[WATCH] Caruana Galizia murder ‘debate’ turns into Joseph Muscat’s parliamentary farewell

It started with Joseph Muscat giving an overview of developments in the Daphne Caruana Galizia murder case but the parliamentary debate ended up being a farewell monologue

Prime Minister Joseph Muscat (File photo)
Prime Minister Joseph Muscat (File photo)

Joseph Muscat is undecided whether he will remain an MP after resigning in January, Parliament heard as a ‘debate’ on Daphne Caruana Galizia’s murder investigation became a farewell monologue.

The Prime Minister had proposed that Parliament’s agenda be suspended for the next two days so that MPs could debate the Caruana Galizia murder.

Government MPs effectively sat in Parliament on their own after the Nationalist Party MPs earlier walked out in protest.

Muscat started and ended today’s ‘debate’ with an hour-long speech that started with a point-by-point blow of the Caruana Galizia murder investigation and finished with the Prime Minister letting his tongue loose on advice to his successor on what constitutional changes the country should make.

It was a bizarre parliamentary farewell speech by Muscat who reminisced how he started off in politics by helping Evarist Bartolo sorting out newspapers and advised his successor not to be cocky when answering questions about the future.

On the Caruana Galizia murder, Muscat said that the pardon granted to middleman Melvin Theuma (the prime minister did not refer to him by man) was conditional on the fact that he testify in the Caruana Galizia murder case, and “three other serious cases”.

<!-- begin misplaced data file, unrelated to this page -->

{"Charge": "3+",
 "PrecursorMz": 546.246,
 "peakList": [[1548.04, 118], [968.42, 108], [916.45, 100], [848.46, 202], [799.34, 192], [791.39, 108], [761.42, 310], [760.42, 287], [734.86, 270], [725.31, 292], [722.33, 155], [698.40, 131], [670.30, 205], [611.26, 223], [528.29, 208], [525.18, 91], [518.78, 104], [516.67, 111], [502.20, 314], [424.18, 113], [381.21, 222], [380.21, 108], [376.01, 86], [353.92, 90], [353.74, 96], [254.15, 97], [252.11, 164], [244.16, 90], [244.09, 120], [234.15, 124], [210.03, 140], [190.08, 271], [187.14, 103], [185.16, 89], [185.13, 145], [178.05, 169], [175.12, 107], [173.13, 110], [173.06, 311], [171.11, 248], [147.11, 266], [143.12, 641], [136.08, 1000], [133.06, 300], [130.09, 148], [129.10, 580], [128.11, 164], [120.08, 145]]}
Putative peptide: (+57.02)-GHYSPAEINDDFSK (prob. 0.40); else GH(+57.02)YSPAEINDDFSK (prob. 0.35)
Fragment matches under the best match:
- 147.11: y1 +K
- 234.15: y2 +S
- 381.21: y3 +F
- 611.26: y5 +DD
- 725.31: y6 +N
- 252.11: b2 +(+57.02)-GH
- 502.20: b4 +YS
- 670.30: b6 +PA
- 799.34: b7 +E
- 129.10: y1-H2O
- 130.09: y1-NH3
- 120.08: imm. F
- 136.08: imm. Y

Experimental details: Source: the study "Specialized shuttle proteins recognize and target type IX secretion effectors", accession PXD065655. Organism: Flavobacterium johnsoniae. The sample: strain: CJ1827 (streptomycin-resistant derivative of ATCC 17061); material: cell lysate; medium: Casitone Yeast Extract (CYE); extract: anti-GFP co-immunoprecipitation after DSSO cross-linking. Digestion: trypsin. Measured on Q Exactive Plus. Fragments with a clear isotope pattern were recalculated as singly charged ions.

He said that Theuma was arrested on 14 November in a joint raid by the police and Europol in relation to an anti-money laundering operation.

Muscat reiterated that he refused to give Theuma a blank cheque until his information was corroborated by the police.

The Prime Minister said that Yorgen Fenech (he did not mention him by name) had also twice asked for a pardon but each time this was refused on recommendation of the police and the Attorney General.

Muscat insisted that he wanted the Caruana Galizia murder to be solved on his watch but cautioned that the investigation was not yet over.

“There have been other high profile murders in this country that were never solved and in this case, we not only have the people who killed her but also a person who allegedly was the mastermind,” he said.

Muscat then went on to speak about the current political crisis, gloating that he still enjoyed the trust of the majority of the people.

“This is a period of trial without precedent… in every Cabinet and parliamentary group meeting I felt a strong sense of companionship where we discussed and decided matters together,” Muscat said.

The Prime Minister then went on to describe today as “the first day of the rest of my life”.

He then said that he had not yet made up his mind whether to remain an MP after resigning from prime minister in January but promised his successor of unconditional loyalty as a backbencher.

“This party won a majority and still has a majority and this is not tied to Joseph Muscat but with the idea of a movement. I will be there to help anyone who comes after me, to the best of my abilities… This was a beautiful adventure that I learnt a lot from,” Muscat concluded his last speech in parliament as prime minister.

More in National